Creating an environment where employees are happy to be working, enjoy their jobs, and feel like they’re part of a team may sound like an idea straight out of the movies. An idealized workplace only found in stock image galleries. A nirvana possibly attainable by other companies, just not in your business.
But it is possible to have that type of environment in your company. In any company.
Here are four ideas to think about and do some self-assessment around to see exactly what kinds of culture challenges you may be facing with your team.
A cohesive, well-developed team will consistently outperform any individual, no matter how talented. Ensuring every staff member is working effectively with the rest of the team is critical for consistent and constantly improving results.
Questions to ask: Thinking about the environment in our organization, is it truly a team working together and helping one another with everyone focused on the same ideas and vision of the company? Or is it a group of individuals who come into work each day and get their jobs done, working in relative isolation or perhaps in silos?
2. Role definition
In order perform jobs effectively, everyone needs to have complete clarity of exactly what their role is and how it contributes to the overall vision and goals of the organization. If people don’t understand how the work they do impacts the team, the goals, and the clients, then it’s easy to dismiss the work as unimportant and treat it as such.
Questions to ask: How well do our groups and individuals understand their contributions and worth to the organization? Do we have current job descriptions clarifying these ideas for everyone on the team?
The most successful organizations have built-in accountability systems for every role. Each person should feel like they contributing to the company’s success and take ownership of that role. If this isn’t happening, the organization as a whole cannot thrive.
Questions to ask: What expectations do we have of our people? How do we hold them accountable? Do we have natural systems in place and/or formal systems? What are the consequences for poor performance (natural or formal)?
4. Direction (and leadership!)
Your leadership creates the organizational vision and set the goals and the tone for everything that happens in the company. How leadership treats employees directly correlates with how the staff treats one another and your clients. If your leadership team is excited about your team and is willing to invest in employee personal and professional development and growth, this will positively impact the entire organization. And the opposite feelings and attitudes will create a negative environment.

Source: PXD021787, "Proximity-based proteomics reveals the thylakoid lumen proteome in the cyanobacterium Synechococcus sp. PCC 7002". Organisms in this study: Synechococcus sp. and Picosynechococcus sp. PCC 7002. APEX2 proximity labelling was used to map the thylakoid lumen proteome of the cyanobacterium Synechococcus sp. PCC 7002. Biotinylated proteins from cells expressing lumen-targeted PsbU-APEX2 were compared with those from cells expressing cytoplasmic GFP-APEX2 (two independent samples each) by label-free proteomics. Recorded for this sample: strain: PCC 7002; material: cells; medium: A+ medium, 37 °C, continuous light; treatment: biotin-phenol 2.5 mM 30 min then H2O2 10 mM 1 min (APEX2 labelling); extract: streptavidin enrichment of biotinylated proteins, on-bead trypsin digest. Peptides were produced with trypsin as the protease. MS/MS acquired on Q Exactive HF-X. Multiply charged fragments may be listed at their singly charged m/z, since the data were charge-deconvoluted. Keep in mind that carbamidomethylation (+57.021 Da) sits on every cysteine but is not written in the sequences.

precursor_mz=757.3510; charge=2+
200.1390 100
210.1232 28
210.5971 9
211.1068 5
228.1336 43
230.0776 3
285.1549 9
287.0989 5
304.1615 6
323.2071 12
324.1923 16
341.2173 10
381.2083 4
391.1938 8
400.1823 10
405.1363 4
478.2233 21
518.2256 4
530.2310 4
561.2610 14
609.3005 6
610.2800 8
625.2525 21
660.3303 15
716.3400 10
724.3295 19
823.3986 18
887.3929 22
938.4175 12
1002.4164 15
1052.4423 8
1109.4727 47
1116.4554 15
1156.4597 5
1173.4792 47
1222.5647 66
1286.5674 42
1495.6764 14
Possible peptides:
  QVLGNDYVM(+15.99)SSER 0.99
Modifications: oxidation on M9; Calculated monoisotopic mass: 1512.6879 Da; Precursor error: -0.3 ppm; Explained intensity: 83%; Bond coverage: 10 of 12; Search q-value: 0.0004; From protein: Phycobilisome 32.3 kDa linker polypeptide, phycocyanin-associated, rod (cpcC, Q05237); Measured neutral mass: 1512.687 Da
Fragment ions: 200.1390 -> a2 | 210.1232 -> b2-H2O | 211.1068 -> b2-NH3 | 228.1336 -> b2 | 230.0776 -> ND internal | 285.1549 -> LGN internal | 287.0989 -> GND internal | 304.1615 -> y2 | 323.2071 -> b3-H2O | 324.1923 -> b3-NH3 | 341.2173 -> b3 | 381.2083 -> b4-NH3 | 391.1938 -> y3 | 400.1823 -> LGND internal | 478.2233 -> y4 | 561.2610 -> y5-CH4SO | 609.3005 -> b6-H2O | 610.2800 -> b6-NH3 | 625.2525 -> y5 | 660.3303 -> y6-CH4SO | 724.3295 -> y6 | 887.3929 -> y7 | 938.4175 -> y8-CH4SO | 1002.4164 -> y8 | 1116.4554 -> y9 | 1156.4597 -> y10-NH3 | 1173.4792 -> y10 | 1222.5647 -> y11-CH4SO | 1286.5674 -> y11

Questions to ask: What is the leadership team modeling with their behaviors? Are we/they a cohesive group or combative and disorganized? How do we/they interact with and communicate to the team? Do current behaviors demonstrate that we/they care about other team members?
After the Assessment
If you feel good about your answers to these questions, you may just have a culture you want. If you didn’t like the answers you had to these questions, then get to work making changes by first asking yourself one final question:
What is keeping us from creating an environment where teams thrive?
Your answer may be as simple as, “We just haven’t thought about it.” Or, “We know it’s a problem, but we don’t know what to do about it.” It’s also possible that you have a more systemic problem and the leadership team is part of the problem.
Either way, you’ll need to start from the top. Company culture doesn’t get built from the ground up. Address your leadership issues first. Come to a consensus as a team on what needs to be done, then get to work.
As you make changes, your cultural environment will start to shift. Stick with it. Don’t back down. It probably won’t be easy or quick, but it will eventually be very rewarding.